The poet W.H. Auden once said, “We would rather be ruined than changed. We would rather die in our dread than climb the cross of the present and let our illusions die.”
Several years ago, our church was practicing the spiritual exercise of neighborhood prayer-walking. We would partner up, walk around our neighborhood, greet whomever we saw, and ask them if there was anything we could pray about for them. One evening, my partner rounded a corner in our neighborhood and came face to face with a lady who was dressed a little inappropriately. In one hand, she held some alcohol, and with the other, she smoked a cigarette. A guy was draped all over her. I was young and naïve. So, I walked right up to her and said, “My name is Steve Cloer and I am from the Southside Church of Christ. What can I pray about for you tonight?”
She stopped and looked at me for a second with a strange look. She said, “Southside Church of Christ… I have heard of your church.” I said, “Really?” She explained to me that she had spent time in the county jail, where she had attended some group Bible studies with some ladies from our church. Then she said something I will never forget: “I know what I need to do to change. But I am not ready to do that right now.” I appreciated her honesty. I told her that whenever she was ready to make that change, there was a community of people right down the street that would walk with her on that journey. She said, “Okay.” Then, my partner and I walked away. I have never seen that lady again, but I have wondered about her. Not only about her, but I have wondered about so many others who are trapped in brokenness, sin, and addiction. People who perhaps know what to do, but they have not found the courage to “climb the cross of the present,” as Auden put it.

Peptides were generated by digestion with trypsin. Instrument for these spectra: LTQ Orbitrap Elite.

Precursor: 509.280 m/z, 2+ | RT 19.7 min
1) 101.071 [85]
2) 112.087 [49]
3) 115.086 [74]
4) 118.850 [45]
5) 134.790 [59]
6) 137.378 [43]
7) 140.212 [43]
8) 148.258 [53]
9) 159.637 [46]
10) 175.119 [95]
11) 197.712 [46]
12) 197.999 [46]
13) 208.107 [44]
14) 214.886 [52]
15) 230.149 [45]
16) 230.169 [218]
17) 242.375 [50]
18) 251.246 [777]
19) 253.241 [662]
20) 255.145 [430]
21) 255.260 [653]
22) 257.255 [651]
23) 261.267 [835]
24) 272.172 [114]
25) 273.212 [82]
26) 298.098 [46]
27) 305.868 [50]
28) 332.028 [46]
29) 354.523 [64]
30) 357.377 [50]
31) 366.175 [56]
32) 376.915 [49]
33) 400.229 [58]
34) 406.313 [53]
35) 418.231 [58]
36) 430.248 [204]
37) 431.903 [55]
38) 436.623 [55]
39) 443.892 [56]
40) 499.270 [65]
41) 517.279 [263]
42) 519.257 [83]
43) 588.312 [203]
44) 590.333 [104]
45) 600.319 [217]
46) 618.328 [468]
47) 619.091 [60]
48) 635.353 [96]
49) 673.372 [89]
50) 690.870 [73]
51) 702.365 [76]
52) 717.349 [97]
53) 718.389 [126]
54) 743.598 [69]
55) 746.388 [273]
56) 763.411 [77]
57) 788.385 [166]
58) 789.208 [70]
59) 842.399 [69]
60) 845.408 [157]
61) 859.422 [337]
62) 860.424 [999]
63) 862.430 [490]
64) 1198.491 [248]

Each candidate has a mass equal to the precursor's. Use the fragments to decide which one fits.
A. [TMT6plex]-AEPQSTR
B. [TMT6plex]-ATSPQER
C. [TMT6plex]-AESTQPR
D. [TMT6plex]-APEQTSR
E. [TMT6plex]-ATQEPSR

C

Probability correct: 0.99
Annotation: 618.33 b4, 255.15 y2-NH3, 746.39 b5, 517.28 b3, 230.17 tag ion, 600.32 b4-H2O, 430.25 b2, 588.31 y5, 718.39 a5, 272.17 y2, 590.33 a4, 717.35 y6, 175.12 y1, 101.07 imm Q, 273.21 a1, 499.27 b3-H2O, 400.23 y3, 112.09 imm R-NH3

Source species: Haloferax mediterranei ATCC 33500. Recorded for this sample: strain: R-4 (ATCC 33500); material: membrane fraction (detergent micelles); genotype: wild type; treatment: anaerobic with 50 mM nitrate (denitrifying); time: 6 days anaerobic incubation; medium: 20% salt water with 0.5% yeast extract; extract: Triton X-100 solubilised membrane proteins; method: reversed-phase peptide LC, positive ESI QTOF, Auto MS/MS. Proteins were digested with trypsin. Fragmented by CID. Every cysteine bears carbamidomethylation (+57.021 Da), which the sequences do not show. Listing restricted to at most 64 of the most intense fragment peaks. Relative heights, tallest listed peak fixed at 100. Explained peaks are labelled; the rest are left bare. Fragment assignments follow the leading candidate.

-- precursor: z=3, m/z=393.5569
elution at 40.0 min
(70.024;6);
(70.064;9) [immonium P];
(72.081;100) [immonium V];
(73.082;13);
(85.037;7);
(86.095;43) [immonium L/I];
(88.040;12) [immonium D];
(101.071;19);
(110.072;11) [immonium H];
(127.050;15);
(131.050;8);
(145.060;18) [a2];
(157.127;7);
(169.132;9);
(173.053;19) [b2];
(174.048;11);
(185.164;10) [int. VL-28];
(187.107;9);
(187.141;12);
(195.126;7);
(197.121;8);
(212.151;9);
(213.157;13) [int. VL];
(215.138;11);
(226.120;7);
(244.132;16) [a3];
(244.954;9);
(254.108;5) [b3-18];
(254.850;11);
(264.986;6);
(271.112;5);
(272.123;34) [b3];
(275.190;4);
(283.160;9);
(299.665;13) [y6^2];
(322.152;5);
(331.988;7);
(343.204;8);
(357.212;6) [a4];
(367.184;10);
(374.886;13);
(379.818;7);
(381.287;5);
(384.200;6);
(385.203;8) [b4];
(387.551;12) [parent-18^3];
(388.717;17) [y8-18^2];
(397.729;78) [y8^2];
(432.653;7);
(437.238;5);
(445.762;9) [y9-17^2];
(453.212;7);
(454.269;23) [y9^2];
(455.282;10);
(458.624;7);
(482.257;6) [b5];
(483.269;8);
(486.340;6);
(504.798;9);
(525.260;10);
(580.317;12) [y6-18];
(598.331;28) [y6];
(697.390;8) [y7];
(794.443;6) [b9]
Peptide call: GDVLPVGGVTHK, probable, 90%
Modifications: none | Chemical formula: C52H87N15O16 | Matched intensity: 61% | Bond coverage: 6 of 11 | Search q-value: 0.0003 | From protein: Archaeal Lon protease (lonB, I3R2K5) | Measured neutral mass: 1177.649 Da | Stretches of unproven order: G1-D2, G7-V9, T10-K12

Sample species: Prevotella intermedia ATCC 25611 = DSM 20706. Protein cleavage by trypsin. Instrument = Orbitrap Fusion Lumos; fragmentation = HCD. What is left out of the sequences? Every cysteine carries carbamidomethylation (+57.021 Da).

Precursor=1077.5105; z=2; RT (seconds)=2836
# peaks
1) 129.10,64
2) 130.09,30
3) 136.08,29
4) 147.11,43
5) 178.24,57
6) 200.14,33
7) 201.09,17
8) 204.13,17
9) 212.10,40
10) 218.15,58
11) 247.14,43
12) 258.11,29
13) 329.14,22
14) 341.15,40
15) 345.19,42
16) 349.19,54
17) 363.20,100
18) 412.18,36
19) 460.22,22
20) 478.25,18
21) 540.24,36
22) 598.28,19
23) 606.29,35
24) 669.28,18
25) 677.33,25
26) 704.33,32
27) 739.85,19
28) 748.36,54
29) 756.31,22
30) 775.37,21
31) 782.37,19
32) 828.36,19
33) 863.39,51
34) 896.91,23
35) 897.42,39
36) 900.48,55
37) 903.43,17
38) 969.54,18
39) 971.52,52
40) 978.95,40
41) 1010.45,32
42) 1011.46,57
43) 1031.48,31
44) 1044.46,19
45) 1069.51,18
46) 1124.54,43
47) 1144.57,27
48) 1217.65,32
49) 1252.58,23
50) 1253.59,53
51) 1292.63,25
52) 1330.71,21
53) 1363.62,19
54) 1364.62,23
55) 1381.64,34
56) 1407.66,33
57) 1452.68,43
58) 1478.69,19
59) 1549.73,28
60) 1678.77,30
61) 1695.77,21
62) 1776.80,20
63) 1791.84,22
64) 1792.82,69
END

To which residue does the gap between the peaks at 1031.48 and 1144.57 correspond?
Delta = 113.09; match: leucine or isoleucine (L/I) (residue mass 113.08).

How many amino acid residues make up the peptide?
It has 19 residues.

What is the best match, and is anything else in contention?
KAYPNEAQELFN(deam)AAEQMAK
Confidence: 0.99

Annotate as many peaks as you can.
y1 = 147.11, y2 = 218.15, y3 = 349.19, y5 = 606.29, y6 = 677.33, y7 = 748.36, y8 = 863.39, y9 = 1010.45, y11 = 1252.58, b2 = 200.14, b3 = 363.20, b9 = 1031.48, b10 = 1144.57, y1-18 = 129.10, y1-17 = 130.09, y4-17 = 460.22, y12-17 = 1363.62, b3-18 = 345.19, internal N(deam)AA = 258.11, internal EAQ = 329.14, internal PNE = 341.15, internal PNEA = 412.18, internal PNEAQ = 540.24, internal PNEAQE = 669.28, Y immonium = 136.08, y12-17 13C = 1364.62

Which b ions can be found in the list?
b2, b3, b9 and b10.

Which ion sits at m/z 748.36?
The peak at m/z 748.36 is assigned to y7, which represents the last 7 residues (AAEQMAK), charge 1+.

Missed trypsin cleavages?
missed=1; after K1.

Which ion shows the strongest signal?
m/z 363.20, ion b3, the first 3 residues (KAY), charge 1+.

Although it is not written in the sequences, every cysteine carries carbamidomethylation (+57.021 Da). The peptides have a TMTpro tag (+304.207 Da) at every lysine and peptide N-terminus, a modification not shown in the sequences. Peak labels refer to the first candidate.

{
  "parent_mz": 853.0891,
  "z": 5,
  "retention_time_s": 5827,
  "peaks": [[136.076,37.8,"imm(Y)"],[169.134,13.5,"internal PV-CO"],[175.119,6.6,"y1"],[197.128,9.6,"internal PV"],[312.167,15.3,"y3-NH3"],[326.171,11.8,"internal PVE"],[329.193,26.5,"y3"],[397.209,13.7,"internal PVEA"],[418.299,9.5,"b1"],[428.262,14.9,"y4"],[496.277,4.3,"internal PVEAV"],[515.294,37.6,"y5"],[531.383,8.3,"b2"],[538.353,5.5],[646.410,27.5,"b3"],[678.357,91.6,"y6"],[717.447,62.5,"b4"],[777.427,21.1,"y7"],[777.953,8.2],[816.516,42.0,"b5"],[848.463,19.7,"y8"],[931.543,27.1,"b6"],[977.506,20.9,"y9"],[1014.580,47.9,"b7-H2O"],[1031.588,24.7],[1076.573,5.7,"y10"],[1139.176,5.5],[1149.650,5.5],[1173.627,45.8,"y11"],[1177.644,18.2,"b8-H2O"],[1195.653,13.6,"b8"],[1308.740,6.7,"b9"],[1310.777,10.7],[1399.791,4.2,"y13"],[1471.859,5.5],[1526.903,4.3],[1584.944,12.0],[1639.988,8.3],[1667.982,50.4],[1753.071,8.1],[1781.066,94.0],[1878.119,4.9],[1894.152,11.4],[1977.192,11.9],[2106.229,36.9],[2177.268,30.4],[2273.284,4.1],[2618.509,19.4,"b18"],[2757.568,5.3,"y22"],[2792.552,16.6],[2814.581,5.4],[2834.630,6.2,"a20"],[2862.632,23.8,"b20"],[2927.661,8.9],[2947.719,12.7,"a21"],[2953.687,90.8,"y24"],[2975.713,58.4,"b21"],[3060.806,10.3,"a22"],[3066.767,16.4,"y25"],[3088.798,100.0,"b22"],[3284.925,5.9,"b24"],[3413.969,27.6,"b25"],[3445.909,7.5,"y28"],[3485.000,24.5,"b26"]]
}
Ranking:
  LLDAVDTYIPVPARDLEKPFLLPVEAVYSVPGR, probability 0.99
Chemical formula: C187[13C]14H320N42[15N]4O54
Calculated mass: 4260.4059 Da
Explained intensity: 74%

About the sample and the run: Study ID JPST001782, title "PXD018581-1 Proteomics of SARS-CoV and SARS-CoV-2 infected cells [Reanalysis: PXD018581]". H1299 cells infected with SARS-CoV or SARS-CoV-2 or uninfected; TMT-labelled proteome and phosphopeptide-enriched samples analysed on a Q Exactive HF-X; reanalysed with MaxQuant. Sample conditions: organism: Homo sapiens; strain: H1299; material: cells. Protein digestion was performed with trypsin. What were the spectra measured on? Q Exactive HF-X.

Change is not easy. Transformation is not simple. Often, we live in the space between what we know we ought to do and what we are currently doing. And we feel guilt and shame. So, we continue the same pattern, the same habits, and the same sin. And yet, God calls us higher. He invites us to take hold of His Spirit. To be filled with the power that can help us do what we cannot do ourselves. He offers new hope for a new creation. He gives us a dream. And yet we all, like the woman, are faced with that same choice. Do I want to surrender? Do I want to submit to God’s will for my life? Do I want to seek spiritual transformation? Underneath these questions is a deeper one: would I rather be ruined than changed?
During this time of the pandemic, we have felt that question. We have been given the opportunity to reflect on who we are and our relationship with God. We have been challenged to see areas in our life where we need to let go, grow, and change. But the question is will we make that change? Would we rather be ruined than changed? My prayer is that this woman eventually decided to make that change somewhere down the road. And this is my prayer for you.